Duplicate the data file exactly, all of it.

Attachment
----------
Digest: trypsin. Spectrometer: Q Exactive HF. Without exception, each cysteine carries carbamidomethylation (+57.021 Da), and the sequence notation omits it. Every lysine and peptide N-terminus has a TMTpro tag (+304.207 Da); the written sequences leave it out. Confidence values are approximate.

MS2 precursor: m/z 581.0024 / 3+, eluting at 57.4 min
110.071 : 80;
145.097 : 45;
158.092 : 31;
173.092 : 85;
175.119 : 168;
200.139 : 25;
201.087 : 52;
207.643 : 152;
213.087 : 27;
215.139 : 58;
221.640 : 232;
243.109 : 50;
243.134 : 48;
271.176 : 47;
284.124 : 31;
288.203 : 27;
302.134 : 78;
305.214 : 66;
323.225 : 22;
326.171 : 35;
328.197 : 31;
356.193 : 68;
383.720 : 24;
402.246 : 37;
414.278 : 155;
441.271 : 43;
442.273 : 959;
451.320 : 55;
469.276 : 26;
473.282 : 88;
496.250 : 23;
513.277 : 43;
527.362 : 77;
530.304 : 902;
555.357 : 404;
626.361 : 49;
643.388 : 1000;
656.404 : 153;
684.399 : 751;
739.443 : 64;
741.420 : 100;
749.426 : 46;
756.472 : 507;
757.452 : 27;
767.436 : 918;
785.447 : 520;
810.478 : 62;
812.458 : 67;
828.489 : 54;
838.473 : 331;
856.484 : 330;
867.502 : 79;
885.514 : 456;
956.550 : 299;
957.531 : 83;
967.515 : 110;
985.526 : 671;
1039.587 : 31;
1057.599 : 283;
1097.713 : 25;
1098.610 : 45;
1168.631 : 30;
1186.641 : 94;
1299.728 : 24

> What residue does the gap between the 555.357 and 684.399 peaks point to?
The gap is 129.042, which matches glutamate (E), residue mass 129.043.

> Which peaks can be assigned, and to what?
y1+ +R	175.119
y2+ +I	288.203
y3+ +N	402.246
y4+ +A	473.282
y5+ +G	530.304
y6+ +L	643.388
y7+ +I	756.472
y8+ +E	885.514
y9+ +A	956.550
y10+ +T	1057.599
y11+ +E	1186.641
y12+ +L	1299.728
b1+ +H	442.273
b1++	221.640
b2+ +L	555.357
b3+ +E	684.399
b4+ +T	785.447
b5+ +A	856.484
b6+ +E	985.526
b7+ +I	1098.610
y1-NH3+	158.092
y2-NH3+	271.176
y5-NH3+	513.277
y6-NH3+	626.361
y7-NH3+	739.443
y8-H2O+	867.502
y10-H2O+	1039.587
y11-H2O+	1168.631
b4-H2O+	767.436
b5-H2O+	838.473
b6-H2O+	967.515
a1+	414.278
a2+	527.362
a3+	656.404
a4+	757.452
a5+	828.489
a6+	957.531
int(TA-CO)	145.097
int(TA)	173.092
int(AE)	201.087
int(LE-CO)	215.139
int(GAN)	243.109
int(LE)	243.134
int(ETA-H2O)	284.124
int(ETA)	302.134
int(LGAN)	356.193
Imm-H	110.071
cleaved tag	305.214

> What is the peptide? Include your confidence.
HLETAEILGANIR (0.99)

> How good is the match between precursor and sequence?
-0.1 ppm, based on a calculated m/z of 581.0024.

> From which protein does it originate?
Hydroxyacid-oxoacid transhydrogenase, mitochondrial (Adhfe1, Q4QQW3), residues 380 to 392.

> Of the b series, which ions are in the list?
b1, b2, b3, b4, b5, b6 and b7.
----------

Digest: trypsin. Spectrometer: Q Exactive HF. Without exception, each cysteine carries carbamidomethylation (+57.021 Da), and the sequence notation omits it. Every lysine and peptide N-terminus has a TMTpro tag (+304.207 Da); the written sequences leave it out. Confidence values are approximate.

MS2 precursor: m/z 581.0024 / 3+, eluting at 57.4 min
110.071 : 80;
145.097 : 45;
158.092 : 31;
173.092 : 85;
175.119 : 168;
200.139 : 25;
201.087 : 52;
207.643 : 152;
213.087 : 27;
215.139 : 58;
221.640 : 232;
243.109 : 50;
243.134 : 48;
271.176 : 47;
284.124 : 31;
288.203 : 27;
302.134 : 78;
305.214 : 66;
323.225 : 22;
326.171 : 35;
328.197 : 31;
356.193 : 68;
383.720 : 24;
402.246 : 37;
414.278 : 155;
441.271 : 43;
442.273 : 959;
451.320 : 55;
469.276 : 26;
473.282 : 88;
496.250 : 23;
513.277 : 43;
527.362 : 77;
530.304 : 902;
555.357 : 404;
626.361 : 49;
643.388 : 1000;
656.404 : 153;
684.399 : 751;
739.443 : 64;
741.420 : 100;
749.426 : 46;
756.472 : 507;
757.452 : 27;
767.436 : 918;
785.447 : 520;
810.478 : 62;
812.458 : 67;
828.489 : 54;
838.473 : 331;
856.484 : 330;
867.502 : 79;
885.514 : 456;
956.550 : 299;
957.531 : 83;
967.515 : 110;
985.526 : 671;
1039.587 : 31;
1057.599 : 283;
1097.713 : 25;
1098.610 : 45;
1168.631 : 30;
1186.641 : 94;
1299.728 : 24

> What residue does the gap between the 555.357 and 684.399 peaks point to?
The gap is 129.042, which matches glutamate (E), residue mass 129.043.

> Which peaks can be assigned, and to what?
y1+ +R	175.119
y2+ +I	288.203
y3+ +N	402.246
y4+ +A	473.282
y5+ +G	530.304
y6+ +L	643.388
y7+ +I	756.472
y8+ +E	885.514
y9+ +A	956.550
y10+ +T	1057.599
y11+ +E	1186.641
y12+ +L	1299.728
b1+ +H	442.273
b1++	221.640
b2+ +L	555.357
b3+ +E	684.399
b4+ +T	785.447
b5+ +A	856.484
b6+ +E	985.526
b7+ +I	1098.610
y1-NH3+	158.092
y2-NH3+	271.176
y5-NH3+	513.277
y6-NH3+	626.361
y7-NH3+	739.443
y8-H2O+	867.502
y10-H2O+	1039.587
y11-H2O+	1168.631
b4-H2O+	767.436
b5-H2O+	838.473
b6-H2O+	967.515
a1+	414.278
a2+	527.362
a3+	656.404
a4+	757.452
a5+	828.489
a6+	957.531
int(TA-CO)	145.097
int(TA)	173.092
int(AE)	201.087
int(LE-CO)	215.139
int(GAN)	243.109
int(LE)	243.134
int(ETA-H2O)	284.124
int(ETA)	302.134
int(LGAN)	356.193
Imm-H	110.071
cleaved tag	305.214

> What is the peptide? Include your confidence.
HLETAEILGANIR (0.99)

> How good is the match between precursor and sequence?
-0.1 ppm, based on a calculated m/z of 581.0024.

> From which protein does it originate?
Hydroxyacid-oxoacid transhydrogenase, mitochondrial (Adhfe1, Q4QQW3), residues 380 to 392.

> Of the b series, which ions are in the list?
b1, b2, b3, b4, b5, b6 and b7.